Originality/value

This study expands on limited body of knowledge on managing Machiavellians. It advocates using TSL for improving the OCB of Machiavellians while countering their CWBs. Furthermore, this study contributes to transactional/transformational theories as it lends credence to the situational theory of leadership.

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Personnel Review, vol. ahead-of-print no. ahead-of-print
Type: Research Article
ISSN: 0048-3486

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Article
Publication date: 7 July 2021

Hakan Erkutlu and Jamel Chafra

This study aims to build a moderated mediation model to investigate the roles that trust in the leader and follower Machiavellianism can play in the relationship between…

Abstract

Purpose

This study aims to build a moderated mediation model to investigate the roles that trust in the leader and follower Machiavellianism can play in the relationship between moral disengagement of the leader and hiding of knowledge of the followers.

Design/methodology/approach

Data were gathered from eight universities in Turkey using a set of 72 matched leader (dean)–follower (faculty member) questionnaires. The hypotheses were tested with multiple regression, moderated regression and bootstrapping analyses.

Findings

The findings reveal that leader moral disengagement positively influences follower knowledge hiding, while trust in the leader mediates this influence and follower Machiavellianism not only moderates the relationship between leader moral disengagement and trust in the leader but also reduces the indirect relationship between leader moral disengagement and follower knowledge hiding through trust in the leader.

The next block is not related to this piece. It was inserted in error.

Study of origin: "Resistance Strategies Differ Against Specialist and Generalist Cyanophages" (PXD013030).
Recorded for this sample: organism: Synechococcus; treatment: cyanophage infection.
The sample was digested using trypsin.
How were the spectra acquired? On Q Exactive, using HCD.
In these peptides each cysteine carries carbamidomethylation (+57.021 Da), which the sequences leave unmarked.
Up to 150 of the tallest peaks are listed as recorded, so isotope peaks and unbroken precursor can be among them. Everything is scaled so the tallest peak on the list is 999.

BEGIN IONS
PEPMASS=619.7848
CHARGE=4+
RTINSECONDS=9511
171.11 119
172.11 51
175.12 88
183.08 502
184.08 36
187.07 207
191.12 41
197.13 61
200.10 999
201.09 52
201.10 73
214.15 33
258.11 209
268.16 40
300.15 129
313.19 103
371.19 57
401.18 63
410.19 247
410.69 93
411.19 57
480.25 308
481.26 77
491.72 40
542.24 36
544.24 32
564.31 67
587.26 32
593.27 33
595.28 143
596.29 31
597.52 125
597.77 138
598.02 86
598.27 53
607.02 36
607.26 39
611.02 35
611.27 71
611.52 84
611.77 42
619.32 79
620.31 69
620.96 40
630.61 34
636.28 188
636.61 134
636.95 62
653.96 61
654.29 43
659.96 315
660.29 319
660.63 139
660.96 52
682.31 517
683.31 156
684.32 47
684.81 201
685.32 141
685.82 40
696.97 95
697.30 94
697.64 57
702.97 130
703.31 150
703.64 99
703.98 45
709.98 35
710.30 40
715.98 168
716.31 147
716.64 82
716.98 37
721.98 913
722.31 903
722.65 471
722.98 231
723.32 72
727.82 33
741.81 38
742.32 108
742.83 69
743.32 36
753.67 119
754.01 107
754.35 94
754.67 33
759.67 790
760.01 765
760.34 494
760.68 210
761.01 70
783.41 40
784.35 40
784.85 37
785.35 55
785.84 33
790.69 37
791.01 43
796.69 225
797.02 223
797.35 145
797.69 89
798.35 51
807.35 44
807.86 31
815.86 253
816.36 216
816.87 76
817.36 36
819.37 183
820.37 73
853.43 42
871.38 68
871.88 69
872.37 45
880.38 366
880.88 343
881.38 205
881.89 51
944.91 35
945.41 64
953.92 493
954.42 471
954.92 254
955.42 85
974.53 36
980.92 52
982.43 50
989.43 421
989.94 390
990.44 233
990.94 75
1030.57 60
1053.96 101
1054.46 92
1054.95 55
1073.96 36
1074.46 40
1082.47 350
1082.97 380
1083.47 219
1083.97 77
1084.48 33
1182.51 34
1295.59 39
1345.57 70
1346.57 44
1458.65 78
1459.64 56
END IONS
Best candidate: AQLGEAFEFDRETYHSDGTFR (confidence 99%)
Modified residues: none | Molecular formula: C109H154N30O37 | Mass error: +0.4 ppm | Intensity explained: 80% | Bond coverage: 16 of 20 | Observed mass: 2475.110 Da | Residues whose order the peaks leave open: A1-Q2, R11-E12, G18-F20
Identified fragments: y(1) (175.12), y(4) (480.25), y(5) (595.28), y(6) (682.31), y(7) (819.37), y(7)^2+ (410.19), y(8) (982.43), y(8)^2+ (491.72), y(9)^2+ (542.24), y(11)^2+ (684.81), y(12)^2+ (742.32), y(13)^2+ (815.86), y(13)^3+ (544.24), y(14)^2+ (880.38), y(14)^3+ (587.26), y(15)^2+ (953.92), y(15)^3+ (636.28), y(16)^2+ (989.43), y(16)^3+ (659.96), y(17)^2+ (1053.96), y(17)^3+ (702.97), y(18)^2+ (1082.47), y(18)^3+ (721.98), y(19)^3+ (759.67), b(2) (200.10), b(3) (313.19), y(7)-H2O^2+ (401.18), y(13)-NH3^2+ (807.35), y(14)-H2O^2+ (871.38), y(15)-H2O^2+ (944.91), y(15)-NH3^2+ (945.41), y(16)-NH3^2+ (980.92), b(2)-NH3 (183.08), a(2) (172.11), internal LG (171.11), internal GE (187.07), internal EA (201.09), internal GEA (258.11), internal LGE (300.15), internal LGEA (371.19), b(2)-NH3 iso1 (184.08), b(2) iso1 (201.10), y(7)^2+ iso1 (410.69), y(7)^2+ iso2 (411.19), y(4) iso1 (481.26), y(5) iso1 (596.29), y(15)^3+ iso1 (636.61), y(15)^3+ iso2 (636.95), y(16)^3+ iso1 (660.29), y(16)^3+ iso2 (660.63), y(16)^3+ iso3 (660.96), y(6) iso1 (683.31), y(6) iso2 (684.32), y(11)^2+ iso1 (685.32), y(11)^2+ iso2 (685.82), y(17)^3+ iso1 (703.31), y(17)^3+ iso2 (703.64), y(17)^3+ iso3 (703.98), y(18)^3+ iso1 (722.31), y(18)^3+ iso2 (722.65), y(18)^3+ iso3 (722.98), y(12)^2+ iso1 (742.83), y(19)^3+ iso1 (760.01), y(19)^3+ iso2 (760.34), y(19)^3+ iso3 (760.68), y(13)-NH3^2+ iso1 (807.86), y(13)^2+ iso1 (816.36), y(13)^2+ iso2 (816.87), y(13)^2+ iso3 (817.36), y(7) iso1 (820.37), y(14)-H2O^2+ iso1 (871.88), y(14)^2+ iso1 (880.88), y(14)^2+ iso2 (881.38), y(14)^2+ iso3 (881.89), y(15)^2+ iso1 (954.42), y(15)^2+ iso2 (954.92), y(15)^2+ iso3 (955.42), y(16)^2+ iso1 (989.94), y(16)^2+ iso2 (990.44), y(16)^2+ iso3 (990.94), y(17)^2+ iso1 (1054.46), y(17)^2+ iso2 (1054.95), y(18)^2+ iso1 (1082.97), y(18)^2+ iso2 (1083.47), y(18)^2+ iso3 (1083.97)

Research limitations/implications

Even though measurements of research variables were collected from different sources and with time separation, common method bias might have existed. Also, this research is carried out in a single cultural context posing the issue of the generalizability of our findings to other cultural contexts.

Originality/value

The main contribution of this study is to construct and investigate a conceptual model that focuses on the possible effect of moral disengagement of the leader on knowledge hiding by the followers. Also, by supporting the mediating role of trust in the leader, this research reveals that followers of leaders with high moral disengagement are more prone to indulge in the hiding of knowledge. Moreover, the moderating role of follower Machiavellianism, found in this study, provides an additional understanding that followers may vary in the degree to which they are sensitive to the leader's influence.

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Journal of Economic and Administrative Sciences, vol. ahead-of-print no. ahead-of-print
Type: Research Article
ISSN: 1026-4116